Short-term thinking


discusses the pitfalls of short-term thinking in various contexts. One significant example he and Dr. Paul Conti address is the habitual, short-sighted approach in prescribing medications during brief psychiatric appointments. They highlight how this approach focuses on immediate gratification rather than long-term health, emphasizing that while it might seem cost-effective initially, it leads to increased healthcare usage and emergency visits over time. This approach, they argue, fails to address the deeper issues at hand and overlooks the societal and individual costs of not allowing people to fully express their generative drives 1.

Additionally, in another context, elaborates on the benefits and drawbacks of acute and chronic stress. He explains that while short-term stress can enhance immune function and cognitive sharpness, it is crucial to differentiate this from long-term stress, which can have detrimental effects. Understanding the duration and impact of stress is key to managing it effectively and avoiding the negative consequences associated with chronic stress 2.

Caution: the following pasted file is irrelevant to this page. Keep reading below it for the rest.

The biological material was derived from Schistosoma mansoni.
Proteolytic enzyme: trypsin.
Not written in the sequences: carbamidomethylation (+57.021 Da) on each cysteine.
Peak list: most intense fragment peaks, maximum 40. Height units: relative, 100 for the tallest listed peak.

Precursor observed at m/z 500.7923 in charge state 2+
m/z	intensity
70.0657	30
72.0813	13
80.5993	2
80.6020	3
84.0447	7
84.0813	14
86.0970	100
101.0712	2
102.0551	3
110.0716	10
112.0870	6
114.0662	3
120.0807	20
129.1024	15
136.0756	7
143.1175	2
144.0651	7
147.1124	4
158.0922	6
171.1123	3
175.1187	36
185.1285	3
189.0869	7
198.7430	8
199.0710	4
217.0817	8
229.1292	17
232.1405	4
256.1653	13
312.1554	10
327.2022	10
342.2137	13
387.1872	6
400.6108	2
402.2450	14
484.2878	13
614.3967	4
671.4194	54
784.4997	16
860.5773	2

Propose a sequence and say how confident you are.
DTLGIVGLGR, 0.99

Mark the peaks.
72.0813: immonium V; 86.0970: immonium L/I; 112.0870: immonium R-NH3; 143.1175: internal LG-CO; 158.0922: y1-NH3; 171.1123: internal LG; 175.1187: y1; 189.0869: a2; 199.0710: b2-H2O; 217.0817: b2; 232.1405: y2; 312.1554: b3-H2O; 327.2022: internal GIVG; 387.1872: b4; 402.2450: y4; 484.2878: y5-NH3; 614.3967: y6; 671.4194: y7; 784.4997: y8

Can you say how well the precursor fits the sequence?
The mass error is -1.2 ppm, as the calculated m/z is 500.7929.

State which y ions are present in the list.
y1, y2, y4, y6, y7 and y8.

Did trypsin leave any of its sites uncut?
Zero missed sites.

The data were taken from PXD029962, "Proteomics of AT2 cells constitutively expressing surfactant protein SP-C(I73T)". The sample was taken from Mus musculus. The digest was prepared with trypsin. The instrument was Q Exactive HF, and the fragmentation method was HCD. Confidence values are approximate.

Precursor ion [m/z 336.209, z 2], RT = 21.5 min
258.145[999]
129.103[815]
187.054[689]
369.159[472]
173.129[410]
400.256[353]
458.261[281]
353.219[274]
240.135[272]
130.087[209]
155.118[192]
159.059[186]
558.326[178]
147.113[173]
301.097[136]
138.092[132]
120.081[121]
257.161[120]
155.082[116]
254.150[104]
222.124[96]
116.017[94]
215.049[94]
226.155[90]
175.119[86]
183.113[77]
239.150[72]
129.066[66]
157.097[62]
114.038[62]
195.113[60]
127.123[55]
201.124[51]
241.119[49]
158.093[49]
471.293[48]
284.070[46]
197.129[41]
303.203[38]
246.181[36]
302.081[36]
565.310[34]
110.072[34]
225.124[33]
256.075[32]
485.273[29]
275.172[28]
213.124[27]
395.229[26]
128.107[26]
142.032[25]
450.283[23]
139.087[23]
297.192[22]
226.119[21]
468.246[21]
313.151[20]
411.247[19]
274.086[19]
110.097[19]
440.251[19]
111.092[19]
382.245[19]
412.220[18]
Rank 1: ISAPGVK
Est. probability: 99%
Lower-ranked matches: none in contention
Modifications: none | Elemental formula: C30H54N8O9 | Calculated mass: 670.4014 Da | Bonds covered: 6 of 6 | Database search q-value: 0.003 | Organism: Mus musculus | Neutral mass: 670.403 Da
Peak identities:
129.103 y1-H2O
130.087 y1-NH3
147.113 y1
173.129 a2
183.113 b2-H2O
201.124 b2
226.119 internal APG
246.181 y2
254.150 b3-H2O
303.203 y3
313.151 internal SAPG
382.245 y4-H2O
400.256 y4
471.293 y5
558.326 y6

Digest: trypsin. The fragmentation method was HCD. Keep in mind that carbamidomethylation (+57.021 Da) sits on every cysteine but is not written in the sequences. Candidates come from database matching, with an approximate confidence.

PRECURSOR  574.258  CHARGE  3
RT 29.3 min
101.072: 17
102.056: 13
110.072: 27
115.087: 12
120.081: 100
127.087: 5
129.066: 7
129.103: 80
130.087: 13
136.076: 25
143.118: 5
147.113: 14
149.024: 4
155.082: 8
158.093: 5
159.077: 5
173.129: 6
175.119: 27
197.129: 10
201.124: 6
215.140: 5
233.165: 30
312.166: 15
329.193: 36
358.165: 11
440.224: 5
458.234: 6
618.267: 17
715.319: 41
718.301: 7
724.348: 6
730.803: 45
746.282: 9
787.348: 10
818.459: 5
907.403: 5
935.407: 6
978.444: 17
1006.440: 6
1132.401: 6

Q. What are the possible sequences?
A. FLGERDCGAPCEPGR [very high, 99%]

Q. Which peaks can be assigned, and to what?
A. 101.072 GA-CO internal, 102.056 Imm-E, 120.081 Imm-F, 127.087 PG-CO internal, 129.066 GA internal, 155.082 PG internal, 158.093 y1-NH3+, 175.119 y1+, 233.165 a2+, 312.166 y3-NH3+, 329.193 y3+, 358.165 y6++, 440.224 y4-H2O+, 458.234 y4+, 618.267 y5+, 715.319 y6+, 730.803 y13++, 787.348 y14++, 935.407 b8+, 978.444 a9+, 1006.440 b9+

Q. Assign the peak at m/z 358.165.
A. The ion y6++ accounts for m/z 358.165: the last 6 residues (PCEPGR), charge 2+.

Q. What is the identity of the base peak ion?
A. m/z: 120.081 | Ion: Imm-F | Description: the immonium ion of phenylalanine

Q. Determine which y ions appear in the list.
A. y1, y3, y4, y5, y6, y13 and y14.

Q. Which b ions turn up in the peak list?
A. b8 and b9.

The Cost of Short-Sightedness

Paul Conti discusses the short-sightedness of prescribing medication in short appointments, highlighting the long-term consequences on resources and emergency room visits. Andrew Huberman adds that the unseen cost is the suppression of generative drive, which has incalculable consequences for individuals and society as a whole. The discussion prompts reflection on the need to prioritize individual well-being and societal impact.

Huberman Lab

Dr. Paul Conti: How to Improve Your Mental Health | Huberman Lab Guest Series